Some Thoughts on the Death of Gabriel Garcia Marquez

I wrote this reflection for the Philippine Online Chronicles.

I was reading the final pages of Gabriel Garcia Marquez’s Of Love and Other Demons when I learned the news of his death.

In this brief novel of just over a hundred pages we meet the daughter of a plantation owner. Growing up with the black and mulatto slaves in his father’s mansion, she acquires their culture and is promptly sent to a convent for exorcism shortly after she is bitten by a dog with rabies.

On the other side we meet a priest assigned to exorcise the girl but instead fall madly in love with her. He immediately sees through the farce of demonic possession as a code for the possession of a lower class culture incomprehensible to the guardians of spiritual order and private property.

Of Love and Other Demons is, as usual, a very beautiful book, a testament to Marquez’s conviction that the real demons are not supernatural but in oppressive social relations that prevent men and women from attaining their full human potentials.

And indeed, a depiction of history and society in all its color and surreal qualities is a constant in his literary works.

This is why I’ve been an avid reader of his books in spite of the sometimes difficult language of his intricate prose from One Hundred Years of Solitude back in High School up to the Chronicle of a Death Foretold and the Autumn of the Patriarch in more recent years.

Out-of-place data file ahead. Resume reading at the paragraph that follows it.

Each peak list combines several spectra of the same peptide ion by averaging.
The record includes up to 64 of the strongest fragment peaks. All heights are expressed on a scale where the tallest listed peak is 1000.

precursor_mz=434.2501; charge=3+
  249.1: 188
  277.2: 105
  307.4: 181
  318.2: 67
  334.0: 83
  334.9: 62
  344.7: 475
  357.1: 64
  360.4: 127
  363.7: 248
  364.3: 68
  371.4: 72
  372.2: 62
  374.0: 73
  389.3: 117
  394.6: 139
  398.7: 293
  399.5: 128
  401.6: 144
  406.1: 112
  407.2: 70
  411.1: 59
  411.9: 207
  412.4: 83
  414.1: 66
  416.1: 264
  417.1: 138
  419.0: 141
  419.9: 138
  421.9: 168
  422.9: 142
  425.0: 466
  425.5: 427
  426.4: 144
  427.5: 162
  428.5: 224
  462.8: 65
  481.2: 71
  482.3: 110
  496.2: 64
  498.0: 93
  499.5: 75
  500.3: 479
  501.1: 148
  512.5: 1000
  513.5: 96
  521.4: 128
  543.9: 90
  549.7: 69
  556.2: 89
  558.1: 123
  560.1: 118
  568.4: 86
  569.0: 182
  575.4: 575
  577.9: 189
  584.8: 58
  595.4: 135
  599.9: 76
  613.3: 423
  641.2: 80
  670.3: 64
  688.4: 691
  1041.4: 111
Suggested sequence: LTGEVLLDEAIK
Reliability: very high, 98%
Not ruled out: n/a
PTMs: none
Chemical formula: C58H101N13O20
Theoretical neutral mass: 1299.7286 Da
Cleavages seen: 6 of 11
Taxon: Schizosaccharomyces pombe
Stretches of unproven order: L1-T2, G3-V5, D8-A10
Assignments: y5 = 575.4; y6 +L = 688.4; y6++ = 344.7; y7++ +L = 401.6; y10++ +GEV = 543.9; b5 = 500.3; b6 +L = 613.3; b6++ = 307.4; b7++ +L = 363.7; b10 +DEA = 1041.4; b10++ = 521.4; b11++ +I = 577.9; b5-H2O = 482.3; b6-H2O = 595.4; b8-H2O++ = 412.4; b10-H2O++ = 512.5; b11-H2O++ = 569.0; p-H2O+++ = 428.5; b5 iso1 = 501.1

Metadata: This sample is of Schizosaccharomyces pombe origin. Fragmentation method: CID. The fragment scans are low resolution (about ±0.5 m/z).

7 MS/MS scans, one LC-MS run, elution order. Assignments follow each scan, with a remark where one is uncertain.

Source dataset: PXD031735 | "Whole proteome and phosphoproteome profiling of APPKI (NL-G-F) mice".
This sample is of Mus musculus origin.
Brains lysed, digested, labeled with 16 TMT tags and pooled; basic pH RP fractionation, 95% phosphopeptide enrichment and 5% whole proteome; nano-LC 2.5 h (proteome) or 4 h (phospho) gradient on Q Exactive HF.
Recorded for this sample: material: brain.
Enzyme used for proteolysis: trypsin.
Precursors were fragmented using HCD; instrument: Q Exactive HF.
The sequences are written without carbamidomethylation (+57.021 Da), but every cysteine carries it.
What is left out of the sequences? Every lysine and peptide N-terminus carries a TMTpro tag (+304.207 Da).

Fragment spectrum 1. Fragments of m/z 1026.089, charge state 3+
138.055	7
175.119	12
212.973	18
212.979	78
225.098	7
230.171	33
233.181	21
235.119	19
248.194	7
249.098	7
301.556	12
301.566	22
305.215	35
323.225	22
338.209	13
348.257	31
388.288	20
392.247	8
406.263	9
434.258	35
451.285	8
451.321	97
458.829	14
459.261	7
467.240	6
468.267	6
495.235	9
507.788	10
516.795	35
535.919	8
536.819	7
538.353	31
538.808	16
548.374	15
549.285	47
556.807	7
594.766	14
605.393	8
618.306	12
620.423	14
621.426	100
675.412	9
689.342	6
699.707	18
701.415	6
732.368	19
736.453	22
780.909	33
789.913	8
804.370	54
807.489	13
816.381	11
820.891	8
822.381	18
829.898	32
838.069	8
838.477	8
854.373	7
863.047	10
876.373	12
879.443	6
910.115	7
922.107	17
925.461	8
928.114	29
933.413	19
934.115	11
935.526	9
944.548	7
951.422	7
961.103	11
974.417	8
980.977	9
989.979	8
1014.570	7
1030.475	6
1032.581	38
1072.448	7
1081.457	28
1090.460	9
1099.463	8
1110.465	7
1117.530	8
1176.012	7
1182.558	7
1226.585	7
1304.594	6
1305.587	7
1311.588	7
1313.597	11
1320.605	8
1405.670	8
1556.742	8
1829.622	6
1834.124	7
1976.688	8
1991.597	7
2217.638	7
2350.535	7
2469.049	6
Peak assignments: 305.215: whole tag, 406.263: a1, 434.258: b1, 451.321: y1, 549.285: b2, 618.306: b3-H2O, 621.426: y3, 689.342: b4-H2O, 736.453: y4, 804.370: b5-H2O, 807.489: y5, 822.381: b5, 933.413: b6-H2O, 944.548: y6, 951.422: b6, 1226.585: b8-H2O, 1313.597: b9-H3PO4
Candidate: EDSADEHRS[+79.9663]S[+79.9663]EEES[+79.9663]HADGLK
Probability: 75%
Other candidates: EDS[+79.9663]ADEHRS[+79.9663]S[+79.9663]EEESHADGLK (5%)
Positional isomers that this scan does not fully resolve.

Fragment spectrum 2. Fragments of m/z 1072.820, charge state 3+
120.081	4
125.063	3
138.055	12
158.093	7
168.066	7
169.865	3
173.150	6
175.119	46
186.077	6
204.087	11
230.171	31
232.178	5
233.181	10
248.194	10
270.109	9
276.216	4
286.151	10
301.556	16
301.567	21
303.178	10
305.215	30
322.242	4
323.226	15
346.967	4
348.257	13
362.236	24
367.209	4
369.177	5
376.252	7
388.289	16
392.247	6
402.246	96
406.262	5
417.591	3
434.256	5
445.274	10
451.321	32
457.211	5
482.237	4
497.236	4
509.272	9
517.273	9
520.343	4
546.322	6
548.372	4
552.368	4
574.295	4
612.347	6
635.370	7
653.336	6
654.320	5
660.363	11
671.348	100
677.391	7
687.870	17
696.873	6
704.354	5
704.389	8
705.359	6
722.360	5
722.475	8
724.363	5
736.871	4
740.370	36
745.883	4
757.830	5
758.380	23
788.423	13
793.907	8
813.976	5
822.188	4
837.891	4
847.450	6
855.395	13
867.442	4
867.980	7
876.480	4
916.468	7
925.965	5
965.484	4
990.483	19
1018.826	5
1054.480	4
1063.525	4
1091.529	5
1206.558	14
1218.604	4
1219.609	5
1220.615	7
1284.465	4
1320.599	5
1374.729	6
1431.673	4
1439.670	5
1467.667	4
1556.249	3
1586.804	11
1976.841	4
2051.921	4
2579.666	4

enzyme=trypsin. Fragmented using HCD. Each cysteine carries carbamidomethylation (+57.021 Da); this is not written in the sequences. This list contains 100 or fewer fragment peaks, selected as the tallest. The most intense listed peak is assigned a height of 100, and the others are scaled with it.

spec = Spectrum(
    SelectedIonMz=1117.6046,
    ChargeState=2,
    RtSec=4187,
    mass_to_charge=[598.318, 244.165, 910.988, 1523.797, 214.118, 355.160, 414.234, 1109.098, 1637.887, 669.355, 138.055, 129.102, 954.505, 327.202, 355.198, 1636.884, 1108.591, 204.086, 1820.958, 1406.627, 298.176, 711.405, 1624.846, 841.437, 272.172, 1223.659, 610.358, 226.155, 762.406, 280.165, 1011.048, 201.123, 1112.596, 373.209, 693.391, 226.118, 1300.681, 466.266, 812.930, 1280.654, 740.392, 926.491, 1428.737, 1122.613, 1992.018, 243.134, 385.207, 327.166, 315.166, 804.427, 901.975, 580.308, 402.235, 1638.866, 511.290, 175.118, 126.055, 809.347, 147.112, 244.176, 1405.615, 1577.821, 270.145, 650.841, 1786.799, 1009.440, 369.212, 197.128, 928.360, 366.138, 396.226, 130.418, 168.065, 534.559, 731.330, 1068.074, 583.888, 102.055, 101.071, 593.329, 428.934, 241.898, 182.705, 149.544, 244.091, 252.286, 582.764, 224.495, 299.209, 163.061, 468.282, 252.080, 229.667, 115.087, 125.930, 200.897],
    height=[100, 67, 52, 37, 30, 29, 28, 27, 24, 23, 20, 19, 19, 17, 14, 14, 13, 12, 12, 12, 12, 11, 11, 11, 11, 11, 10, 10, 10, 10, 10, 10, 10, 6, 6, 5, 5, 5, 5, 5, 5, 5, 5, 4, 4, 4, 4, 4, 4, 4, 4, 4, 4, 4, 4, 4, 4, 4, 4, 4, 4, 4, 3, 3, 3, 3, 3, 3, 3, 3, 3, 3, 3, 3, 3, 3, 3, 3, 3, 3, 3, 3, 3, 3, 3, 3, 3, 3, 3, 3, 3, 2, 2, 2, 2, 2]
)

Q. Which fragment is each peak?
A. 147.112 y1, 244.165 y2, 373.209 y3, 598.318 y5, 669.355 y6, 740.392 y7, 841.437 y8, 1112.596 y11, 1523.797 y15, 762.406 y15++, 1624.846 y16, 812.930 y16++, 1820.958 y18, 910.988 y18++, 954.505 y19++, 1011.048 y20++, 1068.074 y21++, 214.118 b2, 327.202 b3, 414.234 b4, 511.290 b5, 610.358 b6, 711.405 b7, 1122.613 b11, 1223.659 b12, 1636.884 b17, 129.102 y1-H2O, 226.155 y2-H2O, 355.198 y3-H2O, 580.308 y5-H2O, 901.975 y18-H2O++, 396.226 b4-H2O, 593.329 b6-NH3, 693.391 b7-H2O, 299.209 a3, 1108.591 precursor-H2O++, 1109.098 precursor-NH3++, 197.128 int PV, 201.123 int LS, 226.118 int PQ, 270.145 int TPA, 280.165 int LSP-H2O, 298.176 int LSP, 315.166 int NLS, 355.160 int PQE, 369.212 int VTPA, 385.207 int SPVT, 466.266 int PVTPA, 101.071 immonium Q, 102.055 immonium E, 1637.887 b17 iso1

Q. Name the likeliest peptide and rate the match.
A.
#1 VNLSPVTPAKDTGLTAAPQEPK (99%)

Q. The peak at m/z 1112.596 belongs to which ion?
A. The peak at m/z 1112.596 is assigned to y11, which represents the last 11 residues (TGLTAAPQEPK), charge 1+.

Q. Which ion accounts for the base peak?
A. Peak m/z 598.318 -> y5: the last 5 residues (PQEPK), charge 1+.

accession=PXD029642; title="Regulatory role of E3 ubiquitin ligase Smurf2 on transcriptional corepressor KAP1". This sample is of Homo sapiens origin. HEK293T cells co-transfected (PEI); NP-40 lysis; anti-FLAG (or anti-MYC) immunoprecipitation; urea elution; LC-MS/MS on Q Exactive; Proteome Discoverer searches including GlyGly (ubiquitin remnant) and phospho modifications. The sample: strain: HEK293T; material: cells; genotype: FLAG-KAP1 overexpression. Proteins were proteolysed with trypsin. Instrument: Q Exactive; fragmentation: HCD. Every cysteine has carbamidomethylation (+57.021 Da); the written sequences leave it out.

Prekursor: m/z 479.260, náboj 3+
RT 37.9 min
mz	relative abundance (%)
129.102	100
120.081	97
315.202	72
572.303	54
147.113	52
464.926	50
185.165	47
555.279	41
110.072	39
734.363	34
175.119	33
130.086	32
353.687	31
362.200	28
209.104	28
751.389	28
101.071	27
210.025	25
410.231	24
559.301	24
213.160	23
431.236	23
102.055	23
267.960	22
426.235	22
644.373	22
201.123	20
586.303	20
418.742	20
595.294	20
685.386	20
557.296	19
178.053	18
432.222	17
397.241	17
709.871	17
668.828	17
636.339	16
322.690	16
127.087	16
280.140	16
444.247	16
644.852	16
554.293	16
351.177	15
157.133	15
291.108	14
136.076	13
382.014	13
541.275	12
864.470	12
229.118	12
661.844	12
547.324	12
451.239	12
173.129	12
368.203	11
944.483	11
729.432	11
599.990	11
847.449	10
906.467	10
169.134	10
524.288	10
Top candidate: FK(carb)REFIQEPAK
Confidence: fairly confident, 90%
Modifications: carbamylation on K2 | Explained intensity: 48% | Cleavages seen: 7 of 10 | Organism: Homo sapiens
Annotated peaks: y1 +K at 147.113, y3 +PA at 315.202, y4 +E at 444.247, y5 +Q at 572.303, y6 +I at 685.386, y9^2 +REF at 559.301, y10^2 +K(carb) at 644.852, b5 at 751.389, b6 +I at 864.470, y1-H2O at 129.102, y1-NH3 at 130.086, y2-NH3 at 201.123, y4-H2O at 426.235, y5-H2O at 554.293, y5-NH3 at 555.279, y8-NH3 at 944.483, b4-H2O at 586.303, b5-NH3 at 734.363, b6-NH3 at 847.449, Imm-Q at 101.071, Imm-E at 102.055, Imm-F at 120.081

Gabriel Garcia Marquez with Fidel Castro.

Gabriel Garcia Marquez with Fidel Castro.

That. Plus the fact that he is a friend of Fidel Castro and the Cuban Revolution among other movements for social justice and national liberation in the Latin Americas.

In his 1982 Nobel Lecture, Marquez said that it is this “outsized reality” of repression and social injustice in Latin America and not merely “its literary expression that has deserved the attention of the Swedish Academy of Letters.” This is not merely a reality of paper, said Marquez,

but one that lives within us and determines each instant of our countless daily deaths, and that nourishes a source of insatiable creativity, full of sorrow and beauty, of which this roving and nostalgic Colombian is but one cipher more, singled out by fortune.

This for me is what makes Marquez’s writings so powerful. His fictions blend the magical and the real and yet they speak the truths of his homeland and his people.

He thus cautions writers against losing touch with the facts of social existence. In a Paris Review interview just months before being awarded the Nobel Prize for Literature, Marquez warns: “In trying to transpose reality he can end up losing contact with it, in an ivory tower, as they say.”

Marquez bears an acute sense of recognition of how the literary is political and the immense responsibility that comes with this realization. In his own way, Marquez has lent his pen for the truth and given voice to the voiceless.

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